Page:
After launching thousands of rockets, Hamas said that it still had enough in its stockpiles to keep firing towards Jerusalem and Tel Aviv for several more months.
Though still vast, the gap of power between Israel and the armed resistance is narrowing.
Israel’s military avoided the boundary with Gaza this May after it proved deadly for its forces in 2014.
Israel claims that Hamas is “developing an electronic jamming system to be used against the Iron Dome defense system,” as Gilad Erdan, the Israeli ambassador to the US, told media.
Erdan attempted to justify Israel’s targeting of the tower housing the agency by asserting that it was being used to develop this technology. AP said it has seen no evidence proving this claim.
Cryptocurrency transactions beyond the reach of the US Treasury department allow Hamas to fundraise while circumventing international sanctions.
Perhaps even more worrying for Israel than the increased strength of the armed resistance in Gaza is Palestinian unity throughout their occupied homeland.
Israel was quickly overwhelmed last month by various forms of resistance throughout historic Palestine: rocket and anti-tank fire from Gaza, confrontational protests and firefights in the West Bank, rebellions in Palestinian communities inside the Green Line where police-backed settler mobs chanted “Death to the Arabs.”
Israel may well find itself even more quickly overwhelmed in any future military confrontation.
Hasan Nasrallah, the leader of Hizballah, which forced Israel to withdraw its occupation from Lebanon in 2000 and defeated it militarily in 2006, warned in late May that the next Israeli attack on holy sites in Jerusalem could mean a regional war.
Yahya Sinwar, the leader of Hamas in Gaza, said earlier this month that resistance factions only used “half of their force” in the May confrontation and the next one would “change the face of the Middle East.”
The Israeli military knows this isn’t mere bluster.
An Israeli military ombudsman said this month that “hundreds of sorties and hundreds of planes dropped thousands of precision munitions costing billions of shekels” but were unable to halt the firing of rockets and mortars from Gaza.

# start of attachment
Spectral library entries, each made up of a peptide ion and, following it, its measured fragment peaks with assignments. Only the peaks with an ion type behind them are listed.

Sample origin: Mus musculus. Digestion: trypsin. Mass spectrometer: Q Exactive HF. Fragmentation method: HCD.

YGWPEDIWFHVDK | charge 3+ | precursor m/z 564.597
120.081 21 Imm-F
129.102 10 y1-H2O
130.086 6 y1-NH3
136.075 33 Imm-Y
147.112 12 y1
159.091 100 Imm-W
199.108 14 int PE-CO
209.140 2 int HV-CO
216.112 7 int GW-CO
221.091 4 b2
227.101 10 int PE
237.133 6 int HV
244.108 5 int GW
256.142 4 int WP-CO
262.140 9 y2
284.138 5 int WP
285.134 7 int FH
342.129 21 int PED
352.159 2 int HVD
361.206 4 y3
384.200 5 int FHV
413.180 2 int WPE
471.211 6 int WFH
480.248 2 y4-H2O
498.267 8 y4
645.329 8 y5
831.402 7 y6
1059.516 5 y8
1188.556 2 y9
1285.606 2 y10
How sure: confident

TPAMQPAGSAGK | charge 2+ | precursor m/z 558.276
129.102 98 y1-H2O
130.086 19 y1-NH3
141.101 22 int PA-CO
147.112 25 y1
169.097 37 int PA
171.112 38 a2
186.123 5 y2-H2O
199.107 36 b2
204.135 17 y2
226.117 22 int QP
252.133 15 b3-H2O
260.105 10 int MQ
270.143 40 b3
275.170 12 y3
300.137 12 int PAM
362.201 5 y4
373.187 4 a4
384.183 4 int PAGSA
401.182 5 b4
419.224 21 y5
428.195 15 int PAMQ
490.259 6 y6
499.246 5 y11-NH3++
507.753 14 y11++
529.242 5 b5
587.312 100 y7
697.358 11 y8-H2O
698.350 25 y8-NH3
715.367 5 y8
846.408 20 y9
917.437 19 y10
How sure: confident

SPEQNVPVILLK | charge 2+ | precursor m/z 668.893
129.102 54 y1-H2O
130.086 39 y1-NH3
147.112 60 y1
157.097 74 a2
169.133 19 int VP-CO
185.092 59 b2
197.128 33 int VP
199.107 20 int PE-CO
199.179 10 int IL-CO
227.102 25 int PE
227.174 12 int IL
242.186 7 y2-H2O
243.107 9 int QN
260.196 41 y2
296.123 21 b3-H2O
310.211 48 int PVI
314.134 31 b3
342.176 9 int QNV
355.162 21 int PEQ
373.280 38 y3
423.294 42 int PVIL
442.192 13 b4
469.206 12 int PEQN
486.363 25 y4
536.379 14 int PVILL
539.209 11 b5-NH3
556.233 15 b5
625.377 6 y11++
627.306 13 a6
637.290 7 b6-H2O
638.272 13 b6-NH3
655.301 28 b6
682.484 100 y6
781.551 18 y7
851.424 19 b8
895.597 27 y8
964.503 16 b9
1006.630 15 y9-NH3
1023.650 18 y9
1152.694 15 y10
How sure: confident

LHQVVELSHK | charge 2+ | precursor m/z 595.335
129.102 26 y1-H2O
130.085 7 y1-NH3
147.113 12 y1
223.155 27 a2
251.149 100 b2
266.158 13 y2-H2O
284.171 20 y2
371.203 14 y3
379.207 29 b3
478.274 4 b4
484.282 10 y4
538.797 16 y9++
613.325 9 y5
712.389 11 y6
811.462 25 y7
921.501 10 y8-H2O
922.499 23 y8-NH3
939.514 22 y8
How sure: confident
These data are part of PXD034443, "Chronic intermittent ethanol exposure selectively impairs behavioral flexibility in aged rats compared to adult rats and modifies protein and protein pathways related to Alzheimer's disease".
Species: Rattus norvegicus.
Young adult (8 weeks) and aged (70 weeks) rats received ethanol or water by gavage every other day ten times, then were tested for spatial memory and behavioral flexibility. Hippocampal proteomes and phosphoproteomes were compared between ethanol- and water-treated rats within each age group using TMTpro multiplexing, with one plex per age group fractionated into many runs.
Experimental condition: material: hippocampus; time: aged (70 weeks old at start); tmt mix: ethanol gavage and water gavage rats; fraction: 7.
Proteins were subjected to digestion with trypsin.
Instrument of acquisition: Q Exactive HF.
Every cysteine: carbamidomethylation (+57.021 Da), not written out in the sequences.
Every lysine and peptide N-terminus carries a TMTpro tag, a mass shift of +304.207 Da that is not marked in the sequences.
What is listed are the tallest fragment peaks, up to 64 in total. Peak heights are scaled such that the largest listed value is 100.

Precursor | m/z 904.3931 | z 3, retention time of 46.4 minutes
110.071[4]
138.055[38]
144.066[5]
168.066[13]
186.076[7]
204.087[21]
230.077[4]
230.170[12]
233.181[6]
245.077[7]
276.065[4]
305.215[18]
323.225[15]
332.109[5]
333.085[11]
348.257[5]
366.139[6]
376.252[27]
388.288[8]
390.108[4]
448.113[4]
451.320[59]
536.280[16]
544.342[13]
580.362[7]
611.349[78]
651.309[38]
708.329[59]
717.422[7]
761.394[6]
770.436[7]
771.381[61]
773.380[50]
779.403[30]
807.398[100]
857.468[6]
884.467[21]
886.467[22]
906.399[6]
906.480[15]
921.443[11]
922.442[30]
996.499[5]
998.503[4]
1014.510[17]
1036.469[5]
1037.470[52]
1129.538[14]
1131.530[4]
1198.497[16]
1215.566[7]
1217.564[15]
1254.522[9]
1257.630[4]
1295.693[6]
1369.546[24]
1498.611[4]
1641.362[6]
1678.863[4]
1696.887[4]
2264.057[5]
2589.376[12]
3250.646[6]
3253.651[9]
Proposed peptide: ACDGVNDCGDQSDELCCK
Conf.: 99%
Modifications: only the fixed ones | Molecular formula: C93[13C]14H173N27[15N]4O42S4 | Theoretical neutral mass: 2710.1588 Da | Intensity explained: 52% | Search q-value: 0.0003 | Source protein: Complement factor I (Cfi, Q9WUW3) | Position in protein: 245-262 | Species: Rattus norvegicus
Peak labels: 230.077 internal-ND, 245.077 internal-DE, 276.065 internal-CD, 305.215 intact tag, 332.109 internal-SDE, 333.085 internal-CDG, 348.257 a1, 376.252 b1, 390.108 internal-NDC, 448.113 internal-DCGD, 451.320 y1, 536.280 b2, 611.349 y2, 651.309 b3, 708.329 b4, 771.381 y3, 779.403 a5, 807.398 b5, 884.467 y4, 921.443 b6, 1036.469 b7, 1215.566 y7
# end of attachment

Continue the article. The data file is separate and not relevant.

“Hamas and Islamic Jihad continued launching … as if nothing happened, and they apparently could have continued to do so for a long time,” he added.
The ombudsman projected that in a future multi-front war, “thousands of missiles and rockets will be fired at Israel … relentlessly in all directions. … Every day, thousands of missiles and rockets will be fired at the population centers … missiles whose destructive power is 10 times that of Hamas’ rockets.”
A regional war will bring untold bloodshed, destruction and suffering. Those who have fostered a culture of impunity and armed Israel unconditionally will shoulder much of the blame for it.
All forms of resistance against colonization in Palestine have been branded illegitimate by Israel’s powerful friends, whether it be seeking remedy at the International Criminal Court; through the global boycott, divestment and sanctions movement; or armed struggle.
The UN secretary-general has not publicly supported the ICC investigation.
Instead, he has welcomed normalization agreements between Israel and nearby authoritarian states, which former US President Donald Trump’s secretary of state has confirmed were glorified arms deals.
Israel has been lavished with weapons and funding while international expressions of solidarity with Palestinians are repressed and criminalized.
Armed struggle is necessary when the behavior of an oppressor – and its international allies – makes it so, to paraphrase the South African revolutionary Nelson Mandela.
Fourteen years of Quartet-backed siege and multiple military offensives have not and will not force Palestinians to capitulate and surrender the cause of national liberation.
Yet Israel’s powerful allies seem willing to risk a regional war to maintain the peace process charade in service of a Jewish settler-colonial state in Palestine.
And for everyone else outside of Palestine who wants to help defray the cost of liberation: Boycott, divestment and targeted sanctions are the floor, not the ceiling, of solidarity.
Maureen Clare Murphy is senior editor of The Electronic Intifada.